Yahoo Bans Telework
Marissa Meyer, the new CEO of Yahoo, wants her company’s employees to come into the office from now on:
SAN FRANCISCO — Corporate America’s most famous working mother has banned her employees from working at home. Now the backlash is threatening to overshadow the progress she has made turning around Yahoo Inc.
Marissa Mayer, one of only a handful of women leading Fortune 500 companies, has become the talk of Twitter and Silicon Valley for her controversial move to end telecommuting at the struggling Internet pioneer.
From the start, Mayer, who at 37 is one of Silicon Valley’s most notorious workaholics, was not the role model that some working moms were hoping for. The former Google Inc. executive stirred up controversy by taking the demanding top job at Yahoo when she was five months pregnant and then taking only two weeks of maternity leave. Mayer built a nursery next to her office at her own expense to be closer to her infant son and work even longer hours.
Now working moms are in an uproar because they believe that Mayer is setting them back by taking away their flexible working arrangements. Many view telecommuting as the only way time-crunched women can care for young children and advance their careers without the pay, privilege or perks that come with being the chief executive of a Fortune 500 company.
“When a working mother is standing behind this, you know we are a long way from a culture that will honor the thankless sacrifices that women too often make,” read one email sent to technology blogger Kara Swisher of AllThingsD, who first wrote about the ban.
Hundreds of staffers — including those who work from home one or two days a week — will have to decide if they want to start showing up every day at the office or be out of a job, according to a memo leaked to Swisher.
“To become the absolute best place to work, communication and collaboration will be important, so we need to be working side-by-side. That is why it is critical that we are all present in our offices,” Jackie Reses, Yahoo’s human resources chief, wrote in the memo sent out Friday. “Speed and quality are often sacrificed when we work from home. We need to be one Yahoo, and that starts with physically being together.”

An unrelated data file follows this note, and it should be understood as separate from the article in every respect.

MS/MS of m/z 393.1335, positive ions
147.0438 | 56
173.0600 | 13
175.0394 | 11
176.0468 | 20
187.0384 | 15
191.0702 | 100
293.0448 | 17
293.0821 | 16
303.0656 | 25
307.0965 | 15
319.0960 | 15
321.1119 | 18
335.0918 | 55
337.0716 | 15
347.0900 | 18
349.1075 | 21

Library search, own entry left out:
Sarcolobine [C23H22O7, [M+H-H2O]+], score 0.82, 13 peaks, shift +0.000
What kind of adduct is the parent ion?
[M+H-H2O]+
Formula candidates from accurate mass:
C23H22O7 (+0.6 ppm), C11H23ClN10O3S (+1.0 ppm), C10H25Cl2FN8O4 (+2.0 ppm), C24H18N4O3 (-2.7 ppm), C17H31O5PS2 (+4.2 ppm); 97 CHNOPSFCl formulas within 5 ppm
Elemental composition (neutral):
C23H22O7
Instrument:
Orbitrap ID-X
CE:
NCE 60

After speaking with a Yahoo executive, Business Insider cited a number of factors as influencing the decision:
- Yahoo has a huge number of people of who work remotely – people who just never come in.
- Many of these people “weren’t productive,” says this source.
- “A lot of people hid. There were all these employees [working remotely] and nobody knew they were still at Yahoo.”
- These people aren’t just Yahoo customer support reps. They’re in all divisions, from marketing to engineering.
- Mayer is happy to give Yahoo employees standard Silicon Valley benefits like free food and free smartphones. But our source says the kinds of work-from-home arrangements popular at Yahoo were not common to other Valley companies like Google or Facebook. “This is a collaborative businesses.”
- Mayer saw another side-benefit to making this move. She knows that some remote workers won’t want to start coming into the office and so they will quit. That helps Yahoo, which needs to cut costs. It’s a layoff that’s not a layoff.
- Bigger picture: This is about Mayer ”carefully getting to problems created by Yahoo’s huge, bloated infrastructure.” The company got fat and lazy over the past 15 years, and this is Mayer getting it into fighting shape.
Walter Russell Mead makes the point that Mayer’s decision isn’t based simply on some perceived problem with telecommuting, rather it’s part of an overall restructuring of a company that has fallen badly behind its competitors. At the same time, though, it seems clear that a company in an industry that depends very much on collaboration between co-workers loses something when the workers aren’t around each other to, well, collaborate. This would seem to be most true on the creative side of the business. It’s also worth noting that Mayer came to Yahoo after many years at Google where, for the most part, there is no telecommuting at all and the company’s creative process is driven by a work force that works closely together. The same is largely true at Facebook. So, yes, I’m sure some Yahoo teleworkers will complain about the new work rules that Mayer is imposing, but they seem to be in the long term interests of a company that wasn’t in the best of shape when she took over the helm.